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Regenstrief and IU Developing One of First Population-Based Surveillance Systems for Long COVID to determine Prevalence, Trends and Outcomes

Post COVID-19 conditions are common but estimates of their prevalence vary widely. Research scientists from Regenstrief Institute and Indiana University’s schools of medicine and public health have received a five-year grant expected to total $9 million from the U.S. Centers for Disease Control and Prevention (CDC) to enhance surveillance and detect trends related to lingering symptoms of COVID-19, known as long COVID-19. In collaboration with the CDC, clinical and public health partners, they will develop one of the first comprehensive, population-based surveillance systems for long COVID in the U.S.

To accomplish this mammoth task, they will utilize the unparalleled public health informatics and surveillance structure of the Indiana Network for Patient Care (INPC) and the Regenstrief Notifiable Condition Detector. Mining data from electronic health records (EHRs) statewide will enable more precise, data-driven estimation of the incidence and prevalence of persistent COVID-19 symptoms as well as measurement of the burden and outcomes on populations affected by long COVID.

The INPC is managed by the Indiana Health Information Exchange and is one of the largest health information exchanges in the nation. Regenstrief created the INPC and provides access to data for research purposes.

Complementing the data mining from existing data, they will also enroll children, adolescents and adults into the study to track the disease course of recent infections to gain an accurate reading of the burden and outcomes of individuals who have survived the virus.

“Long COVID conditions include a wide range of serious health consequences that occur more than four weeks after initial viral infection. Clinicians seek to know more about them and what to expect when patients show up with them for treatment,” said Regenstrief Vice President for Data and Analytics Shaun Grannis, M.D., M.S. “Anecdotal information about long COVID abounds, but what we need is accurate, comprehensive scientific evidence. Our study will provide critical information for public health, patients and the clinicians who care for people with long COVID.” Dr. Grannis also is a professor of family medicine at Indiana University School of Medicine.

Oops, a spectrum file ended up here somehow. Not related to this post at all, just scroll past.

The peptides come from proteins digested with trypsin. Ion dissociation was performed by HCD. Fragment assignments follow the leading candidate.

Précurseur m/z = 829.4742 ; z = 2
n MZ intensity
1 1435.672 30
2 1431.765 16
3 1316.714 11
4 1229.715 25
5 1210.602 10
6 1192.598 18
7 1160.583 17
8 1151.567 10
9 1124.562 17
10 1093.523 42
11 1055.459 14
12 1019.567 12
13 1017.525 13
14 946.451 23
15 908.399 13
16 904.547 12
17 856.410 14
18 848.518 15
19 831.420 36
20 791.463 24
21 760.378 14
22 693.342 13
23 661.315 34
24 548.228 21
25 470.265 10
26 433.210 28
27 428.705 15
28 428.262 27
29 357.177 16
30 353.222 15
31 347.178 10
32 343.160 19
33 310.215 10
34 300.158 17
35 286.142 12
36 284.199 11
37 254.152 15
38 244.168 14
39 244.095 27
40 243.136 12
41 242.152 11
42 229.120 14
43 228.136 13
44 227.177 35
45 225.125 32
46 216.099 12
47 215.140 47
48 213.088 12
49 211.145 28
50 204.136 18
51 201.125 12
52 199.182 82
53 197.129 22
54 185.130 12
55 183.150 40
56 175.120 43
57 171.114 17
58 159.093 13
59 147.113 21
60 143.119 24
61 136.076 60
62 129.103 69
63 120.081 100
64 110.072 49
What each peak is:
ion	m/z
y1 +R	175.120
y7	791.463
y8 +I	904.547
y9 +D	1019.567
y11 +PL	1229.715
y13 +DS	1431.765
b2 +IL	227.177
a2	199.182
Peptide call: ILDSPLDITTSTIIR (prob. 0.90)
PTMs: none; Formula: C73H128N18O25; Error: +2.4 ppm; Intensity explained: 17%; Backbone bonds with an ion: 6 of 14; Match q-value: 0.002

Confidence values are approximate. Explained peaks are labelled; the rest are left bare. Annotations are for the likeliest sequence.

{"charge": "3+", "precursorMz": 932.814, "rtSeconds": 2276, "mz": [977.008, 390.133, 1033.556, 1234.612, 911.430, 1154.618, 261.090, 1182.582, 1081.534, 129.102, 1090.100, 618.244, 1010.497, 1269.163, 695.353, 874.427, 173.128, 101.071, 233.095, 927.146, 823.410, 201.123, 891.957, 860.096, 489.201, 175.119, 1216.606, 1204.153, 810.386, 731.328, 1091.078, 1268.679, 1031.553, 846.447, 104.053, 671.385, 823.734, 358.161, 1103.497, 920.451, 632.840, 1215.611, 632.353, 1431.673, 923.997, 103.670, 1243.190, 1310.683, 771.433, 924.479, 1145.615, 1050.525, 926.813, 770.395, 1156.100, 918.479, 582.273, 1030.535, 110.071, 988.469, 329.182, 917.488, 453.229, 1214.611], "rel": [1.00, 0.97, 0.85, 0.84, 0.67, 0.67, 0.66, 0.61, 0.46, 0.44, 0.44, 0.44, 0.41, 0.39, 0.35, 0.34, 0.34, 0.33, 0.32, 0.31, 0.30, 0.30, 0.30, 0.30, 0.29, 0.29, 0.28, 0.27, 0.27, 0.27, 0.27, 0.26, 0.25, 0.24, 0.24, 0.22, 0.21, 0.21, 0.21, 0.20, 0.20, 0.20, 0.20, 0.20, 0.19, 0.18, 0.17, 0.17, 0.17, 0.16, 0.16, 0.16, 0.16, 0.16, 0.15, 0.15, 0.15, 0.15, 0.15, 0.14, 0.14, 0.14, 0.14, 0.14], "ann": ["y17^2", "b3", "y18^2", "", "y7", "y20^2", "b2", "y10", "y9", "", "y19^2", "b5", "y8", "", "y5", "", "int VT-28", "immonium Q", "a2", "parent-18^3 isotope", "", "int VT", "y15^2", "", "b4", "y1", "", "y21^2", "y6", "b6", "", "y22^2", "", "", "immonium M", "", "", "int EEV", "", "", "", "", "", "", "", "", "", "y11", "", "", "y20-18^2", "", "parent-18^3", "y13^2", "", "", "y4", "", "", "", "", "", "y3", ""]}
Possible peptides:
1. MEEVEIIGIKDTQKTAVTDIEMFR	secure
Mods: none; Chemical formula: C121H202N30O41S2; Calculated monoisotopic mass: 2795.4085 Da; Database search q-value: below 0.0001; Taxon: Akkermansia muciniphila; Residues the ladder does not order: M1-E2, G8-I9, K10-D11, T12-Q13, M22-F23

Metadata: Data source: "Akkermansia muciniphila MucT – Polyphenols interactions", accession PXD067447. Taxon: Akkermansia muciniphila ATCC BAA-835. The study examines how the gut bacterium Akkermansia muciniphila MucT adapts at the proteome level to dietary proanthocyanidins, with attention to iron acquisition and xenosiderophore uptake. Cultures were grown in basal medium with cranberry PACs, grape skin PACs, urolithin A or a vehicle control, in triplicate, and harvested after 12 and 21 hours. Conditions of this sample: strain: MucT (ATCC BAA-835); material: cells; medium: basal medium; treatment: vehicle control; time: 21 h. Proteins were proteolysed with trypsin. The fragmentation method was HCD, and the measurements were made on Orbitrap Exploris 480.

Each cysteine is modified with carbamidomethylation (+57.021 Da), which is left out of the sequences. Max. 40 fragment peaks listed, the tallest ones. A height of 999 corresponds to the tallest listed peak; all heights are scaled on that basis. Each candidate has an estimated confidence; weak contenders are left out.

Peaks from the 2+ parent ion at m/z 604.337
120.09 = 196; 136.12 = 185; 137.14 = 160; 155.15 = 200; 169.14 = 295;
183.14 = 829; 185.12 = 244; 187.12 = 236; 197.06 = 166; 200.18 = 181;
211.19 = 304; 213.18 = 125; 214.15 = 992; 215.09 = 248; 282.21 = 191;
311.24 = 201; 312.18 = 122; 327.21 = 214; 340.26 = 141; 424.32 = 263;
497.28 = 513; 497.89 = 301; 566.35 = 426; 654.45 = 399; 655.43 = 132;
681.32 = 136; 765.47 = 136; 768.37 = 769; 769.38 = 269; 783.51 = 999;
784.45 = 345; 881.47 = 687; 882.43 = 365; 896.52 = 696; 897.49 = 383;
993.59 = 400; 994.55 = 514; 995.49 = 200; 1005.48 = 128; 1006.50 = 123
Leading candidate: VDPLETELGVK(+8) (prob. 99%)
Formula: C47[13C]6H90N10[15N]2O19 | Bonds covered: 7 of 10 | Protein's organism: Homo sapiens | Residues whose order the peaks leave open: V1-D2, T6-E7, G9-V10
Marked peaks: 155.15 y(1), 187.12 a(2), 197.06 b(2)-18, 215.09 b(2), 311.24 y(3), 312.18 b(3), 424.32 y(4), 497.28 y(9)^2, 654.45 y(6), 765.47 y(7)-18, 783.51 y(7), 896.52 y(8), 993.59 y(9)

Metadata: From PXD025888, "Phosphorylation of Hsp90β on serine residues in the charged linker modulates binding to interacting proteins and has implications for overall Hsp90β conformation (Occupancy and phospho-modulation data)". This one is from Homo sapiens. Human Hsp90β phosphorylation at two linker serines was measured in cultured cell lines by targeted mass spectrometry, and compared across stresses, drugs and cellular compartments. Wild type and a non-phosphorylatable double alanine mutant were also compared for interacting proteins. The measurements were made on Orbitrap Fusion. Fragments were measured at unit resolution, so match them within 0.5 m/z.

Leveraging Indiana’s robust health information infrastructure and working with COVID-19 patient cohorts, the grant also supports the training of junior scientists who will be part of a future public health workforce with skills in public health informatics as well as data science. This will complement broader efforts at Regenstrief and IU Fairbanks School of Public Health to educate the public health workforce.

“We believe that the data will help us identify the most affected groups and geographic regions with higher disease burden, discern where health disparities exist and highlight potential barriers to care,” said Regenstrief Institute Center for Biomedical Informatics Interim Director Brian Dixon, PhD, MHA. “What we learn from Indiana will hopefully lead to innovative approaches for monitoring and treating post-covid conditions nationally.” Dr. Dixon also is a professor of epidemiology at the Fairbanks School of Public Health.

In addition to Drs. Grannis and Dixon, who are the principal investigators of the CDC grant, Regenstrief research scientists David Haggstrom, M.D., MAS; Babar Khan, M.D., M.S., and Colin Rogerson, M.D., MPH; and others will collaborate on the “Advancing the epidemiology and management of post-COVID 19 conditions through surveillance and research” project. Ashley Wiensch, MPH, PMP, manager of Regenstrief’s Public Health Informatics Program, will coordinate study logistics.